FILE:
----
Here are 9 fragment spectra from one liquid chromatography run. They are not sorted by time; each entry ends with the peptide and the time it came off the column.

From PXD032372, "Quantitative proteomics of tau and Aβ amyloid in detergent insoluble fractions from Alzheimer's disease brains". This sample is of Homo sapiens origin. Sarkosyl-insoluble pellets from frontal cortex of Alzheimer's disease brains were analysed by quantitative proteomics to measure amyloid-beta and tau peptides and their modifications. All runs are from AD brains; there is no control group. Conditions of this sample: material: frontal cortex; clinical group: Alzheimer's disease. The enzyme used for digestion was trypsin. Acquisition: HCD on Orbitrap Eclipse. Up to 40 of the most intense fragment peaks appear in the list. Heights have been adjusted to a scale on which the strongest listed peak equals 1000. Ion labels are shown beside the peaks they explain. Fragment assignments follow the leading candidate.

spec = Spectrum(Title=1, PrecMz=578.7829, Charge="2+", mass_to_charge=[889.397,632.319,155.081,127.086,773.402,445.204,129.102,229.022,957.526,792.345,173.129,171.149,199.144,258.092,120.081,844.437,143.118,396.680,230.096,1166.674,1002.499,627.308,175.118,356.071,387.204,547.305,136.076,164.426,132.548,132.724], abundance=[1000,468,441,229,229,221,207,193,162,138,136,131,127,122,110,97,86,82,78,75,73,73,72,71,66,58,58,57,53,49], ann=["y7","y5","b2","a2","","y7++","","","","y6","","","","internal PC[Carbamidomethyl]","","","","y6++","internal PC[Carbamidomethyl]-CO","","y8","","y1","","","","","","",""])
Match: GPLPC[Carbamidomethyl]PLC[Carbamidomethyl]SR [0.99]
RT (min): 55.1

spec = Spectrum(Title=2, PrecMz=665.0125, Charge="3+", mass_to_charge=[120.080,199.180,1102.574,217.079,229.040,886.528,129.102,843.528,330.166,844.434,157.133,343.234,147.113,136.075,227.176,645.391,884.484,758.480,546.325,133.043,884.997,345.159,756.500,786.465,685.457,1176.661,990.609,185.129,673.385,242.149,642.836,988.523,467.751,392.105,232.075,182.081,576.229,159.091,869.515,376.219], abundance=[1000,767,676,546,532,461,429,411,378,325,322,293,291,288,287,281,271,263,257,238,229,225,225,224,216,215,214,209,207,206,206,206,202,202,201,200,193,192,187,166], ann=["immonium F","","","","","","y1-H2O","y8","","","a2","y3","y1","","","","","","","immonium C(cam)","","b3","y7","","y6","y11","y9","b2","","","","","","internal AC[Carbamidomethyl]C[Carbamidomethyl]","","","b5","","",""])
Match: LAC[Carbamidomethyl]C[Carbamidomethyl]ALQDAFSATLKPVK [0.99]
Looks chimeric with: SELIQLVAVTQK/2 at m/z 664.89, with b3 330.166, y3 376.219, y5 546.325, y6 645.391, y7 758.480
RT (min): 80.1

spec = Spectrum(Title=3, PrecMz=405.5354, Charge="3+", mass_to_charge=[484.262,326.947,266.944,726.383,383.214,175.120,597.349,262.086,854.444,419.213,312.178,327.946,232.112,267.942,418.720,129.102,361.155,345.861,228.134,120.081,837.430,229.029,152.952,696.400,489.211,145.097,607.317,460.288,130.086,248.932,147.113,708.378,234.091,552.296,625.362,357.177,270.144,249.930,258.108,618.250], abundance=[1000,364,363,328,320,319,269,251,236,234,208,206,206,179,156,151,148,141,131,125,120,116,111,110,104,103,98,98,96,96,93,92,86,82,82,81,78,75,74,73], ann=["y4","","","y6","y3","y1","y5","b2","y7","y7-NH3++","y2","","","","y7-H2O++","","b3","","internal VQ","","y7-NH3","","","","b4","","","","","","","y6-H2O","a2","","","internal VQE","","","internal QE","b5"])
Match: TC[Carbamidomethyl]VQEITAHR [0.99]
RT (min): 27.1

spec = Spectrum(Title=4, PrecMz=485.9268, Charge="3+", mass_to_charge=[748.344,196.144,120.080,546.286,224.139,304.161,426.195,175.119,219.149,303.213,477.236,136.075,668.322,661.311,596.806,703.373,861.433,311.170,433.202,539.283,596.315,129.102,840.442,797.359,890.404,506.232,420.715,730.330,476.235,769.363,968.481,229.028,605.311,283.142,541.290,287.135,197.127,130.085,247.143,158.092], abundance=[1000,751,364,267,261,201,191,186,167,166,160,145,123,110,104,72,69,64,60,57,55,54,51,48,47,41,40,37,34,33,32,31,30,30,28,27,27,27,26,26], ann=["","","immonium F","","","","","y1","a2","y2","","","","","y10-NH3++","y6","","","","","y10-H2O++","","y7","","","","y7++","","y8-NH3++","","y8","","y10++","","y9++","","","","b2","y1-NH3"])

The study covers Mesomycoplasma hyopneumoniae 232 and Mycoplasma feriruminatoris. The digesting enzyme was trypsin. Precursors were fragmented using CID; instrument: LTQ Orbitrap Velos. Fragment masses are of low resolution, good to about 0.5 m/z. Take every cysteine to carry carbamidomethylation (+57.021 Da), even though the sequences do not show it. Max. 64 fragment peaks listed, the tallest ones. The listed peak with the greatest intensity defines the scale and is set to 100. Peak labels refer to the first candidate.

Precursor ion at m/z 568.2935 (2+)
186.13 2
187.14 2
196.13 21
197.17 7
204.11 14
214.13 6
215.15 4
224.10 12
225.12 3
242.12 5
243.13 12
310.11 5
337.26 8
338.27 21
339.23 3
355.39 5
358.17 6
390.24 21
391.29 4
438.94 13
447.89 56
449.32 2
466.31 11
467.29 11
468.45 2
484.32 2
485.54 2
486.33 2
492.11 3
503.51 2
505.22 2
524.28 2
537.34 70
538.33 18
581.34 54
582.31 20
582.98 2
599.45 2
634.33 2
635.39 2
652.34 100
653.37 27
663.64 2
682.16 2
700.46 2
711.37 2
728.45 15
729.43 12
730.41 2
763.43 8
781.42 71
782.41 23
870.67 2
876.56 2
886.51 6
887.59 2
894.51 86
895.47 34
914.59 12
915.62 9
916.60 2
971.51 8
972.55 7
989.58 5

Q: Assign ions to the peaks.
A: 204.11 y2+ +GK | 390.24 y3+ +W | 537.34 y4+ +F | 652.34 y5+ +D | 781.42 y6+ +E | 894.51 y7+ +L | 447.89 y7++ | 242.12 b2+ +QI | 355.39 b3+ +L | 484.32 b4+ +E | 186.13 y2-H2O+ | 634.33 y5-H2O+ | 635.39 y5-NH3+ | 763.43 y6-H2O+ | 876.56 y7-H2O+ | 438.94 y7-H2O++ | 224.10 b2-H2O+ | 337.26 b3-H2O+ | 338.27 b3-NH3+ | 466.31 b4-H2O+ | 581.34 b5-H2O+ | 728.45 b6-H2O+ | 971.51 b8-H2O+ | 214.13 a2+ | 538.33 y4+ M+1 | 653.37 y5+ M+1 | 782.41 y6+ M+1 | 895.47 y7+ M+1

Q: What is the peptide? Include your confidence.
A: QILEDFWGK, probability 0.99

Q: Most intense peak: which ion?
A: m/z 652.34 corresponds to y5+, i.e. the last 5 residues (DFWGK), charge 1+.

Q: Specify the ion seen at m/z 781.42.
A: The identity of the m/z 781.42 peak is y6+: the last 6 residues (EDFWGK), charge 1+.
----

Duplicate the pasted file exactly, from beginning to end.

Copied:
Here are 9 fragment spectra from one liquid chromatography run. They are not sorted by time; each entry ends with the peptide and the time it came off the column.

From PXD032372, "Quantitative proteomics of tau and Aβ amyloid in detergent insoluble fractions from Alzheimer's disease brains". This sample is of Homo sapiens origin. Sarkosyl-insoluble pellets from frontal cortex of Alzheimer's disease brains were analysed by quantitative proteomics to measure amyloid-beta and tau peptides and their modifications. All runs are from AD brains; there is no control group. Conditions of this sample: material: frontal cortex; clinical group: Alzheimer's disease. The enzyme used for digestion was trypsin. Acquisition: HCD on Orbitrap Eclipse. Up to 40 of the most intense fragment peaks appear in the list. Heights have been adjusted to a scale on which the strongest listed peak equals 1000. Ion labels are shown beside the peaks they explain. Fragment assignments follow the leading candidate.

spec = Spectrum(Title=1, PrecMz=578.7829, Charge="2+", mass_to_charge=[889.397,632.319,155.081,127.086,773.402,445.204,129.102,229.022,957.526,792.345,173.129,171.149,199.144,258.092,120.081,844.437,143.118,396.680,230.096,1166.674,1002.499,627.308,175.118,356.071,387.204,547.305,136.076,164.426,132.548,132.724], abundance=[1000,468,441,229,229,221,207,193,162,138,136,131,127,122,110,97,86,82,78,75,73,73,72,71,66,58,58,57,53,49], ann=["y7","y5","b2","a2","","y7++","","","","y6","","","","internal PC[Carbamidomethyl]","","","","y6++","internal PC[Carbamidomethyl]-CO","","y8","","y1","","","","","","",""])
Match: GPLPC[Carbamidomethyl]PLC[Carbamidomethyl]SR [0.99]
RT (min): 55.1

spec = Spectrum(Title=2, PrecMz=665.0125, Charge="3+", mass_to_charge=[120.080,199.180,1102.574,217.079,229.040,886.528,129.102,843.528,330.166,844.434,157.133,343.234,147.113,136.075,227.176,645.391,884.484,758.480,546.325,133.043,884.997,345.159,756.500,786.465,685.457,1176.661,990.609,185.129,673.385,242.149,642.836,988.523,467.751,392.105,232.075,182.081,576.229,159.091,869.515,376.219], abundance=[1000,767,676,546,532,461,429,411,378,325,322,293,291,288,287,281,271,263,257,238,229,225,225,224,216,215,214,209,207,206,206,206,202,202,201,200,193,192,187,166], ann=["immonium F","","","","","","y1-H2O","y8","","","a2","y3","y1","","","","","","","immonium C(cam)","","b3","y7","","y6","y11","y9","b2","","","","","","internal AC[Carbamidomethyl]C[Carbamidomethyl]","","","b5","","",""])
Match: LAC[Carbamidomethyl]C[Carbamidomethyl]ALQDAFSATLKPVK [0.99]
Looks chimeric with: SELIQLVAVTQK/2 at m/z 664.89, with b3 330.166, y3 376.219, y5 546.325, y6 645.391, y7 758.480
RT (min): 80.1

spec = Spectrum(Title=3, PrecMz=405.5354, Charge="3+", mass_to_charge=[484.262,326.947,266.944,726.383,383.214,175.120,597.349,262.086,854.444,419.213,312.178,327.946,232.112,267.942,418.720,129.102,361.155,345.861,228.134,120.081,837.430,229.029,152.952,696.400,489.211,145.097,607.317,460.288,130.086,248.932,147.113,708.378,234.091,552.296,625.362,357.177,270.144,249.930,258.108,618.250], abundance=[1000,364,363,328,320,319,269,251,236,234,208,206,206,179,156,151,148,141,131,125,120,116,111,110,104,103,98,98,96,96,93,92,86,82,82,81,78,75,74,73], ann=["y4","","","y6","y3","y1","y5","b2","y7","y7-NH3++","y2","","","","y7-H2O++","","b3","","internal VQ","","y7-NH3","","","","b4","","","","","","","y6-H2O","a2","","","internal VQE","","","internal QE","b5"])
Match: TC[Carbamidomethyl]VQEITAHR [0.99]
RT (min): 27.1

spec = Spectrum(Title=4, PrecMz=485.9268, Charge="3+", mass_to_charge=[748.344,196.144,120.080,546.286,224.139,304.161,426.195,175.119,219.149,303.213,477.236,136.075,668.322,661.311,596.806,703.373,861.433,311.170,433.202,539.283,596.315,129.102,840.442,797.359,890.404,506.232,420.715,730.330,476.235,769.363,968.481,229.028,605.311,283.142,541.290,287.135,197.127,130.085,247.143,158.092], abundance=[1000,751,364,267,261,201,191,186,167,166,160,145,123,110,104,72,69,64,60,57,55,54,51,48,47,41,40,37,34,33,32,31,30,30,28,27,27,27,26,26], ann=["","","immonium F","","","","","y1","a2","y2","","","","","y10-NH3++","y6","","","","","y10-H2O++","","y7","","","","y7++","","y8-NH3++","","y8","","y10++","","y9++","","","","b2","y1-NH3"])

The study covers Mesomycoplasma hyopneumoniae 232 and Mycoplasma feriruminatoris. The digesting enzyme was trypsin. Precursors were fragmented using CID; instrument: LTQ Orbitrap Velos. Fragment masses are of low resolution, good to about 0.5 m/z. Take every cysteine to carry carbamidomethylation (+57.021 Da), even though the sequences do not show it. Max. 64 fragment peaks listed, the tallest ones. The listed peak with the greatest intensity defines the scale and is set to 100. Peak labels refer to the first candidate.

Precursor ion at m/z 568.2935 (2+)
186.13 2
187.14 2
196.13 21
197.17 7
204.11 14
214.13 6
215.15 4
224.10 12
225.12 3
242.12 5
243.13 12
310.11 5
337.26 8
338.27 21
339.23 3
355.39 5
358.17 6
390.24 21
391.29 4
438.94 13
447.89 56
449.32 2
466.31 11
467.29 11
468.45 2
484.32 2
485.54 2
486.33 2
492.11 3
503.51 2
505.22 2
524.28 2
537.34 70
538.33 18
581.34 54
582.31 20
582.98 2
599.45 2
634.33 2
635.39 2
652.34 100
653.37 27
663.64 2
682.16 2
700.46 2
711.37 2
728.45 15
729.43 12
730.41 2
763.43 8
781.42 71
782.41 23
870.67 2
876.56 2
886.51 6
887.59 2
894.51 86
895.47 34
914.59 12
915.62 9
916.60 2
971.51 8
972.55 7
989.58 5

Q: Assign ions to the peaks.
A: 204.11 y2+ +GK | 390.24 y3+ +W | 537.34 y4+ +F | 652.34 y5+ +D | 781.42 y6+ +E | 894.51 y7+ +L | 447.89 y7++ | 242.12 b2+ +QI | 355.39 b3+ +L | 484.32 b4+ +E | 186.13 y2-H2O+ | 634.33 y5-H2O+ | 635.39 y5-NH3+ | 763.43 y6-H2O+ | 876.56 y7-H2O+ | 438.94 y7-H2O++ | 224.10 b2-H2O+ | 337.26 b3-H2O+ | 338.27 b3-NH3+ | 466.31 b4-H2O+ | 581.34 b5-H2O+ | 728.45 b6-H2O+ | 971.51 b8-H2O+ | 214.13 a2+ | 538.33 y4+ M+1 | 653.37 y5+ M+1 | 782.41 y6+ M+1 | 895.47 y7+ M+1

Q: What is the peptide? Include your confidence.
A: QILEDFWGK, probability 0.99

Q: Most intense peak: which ion?
A: m/z 652.34 corresponds to y5+, i.e. the last 5 residues (DFWGK), charge 1+.

Q: Specify the ion seen at m/z 781.42.
A: The identity of the m/z 781.42 peak is y6+: the last 6 residues (EDFWGK), charge 1+.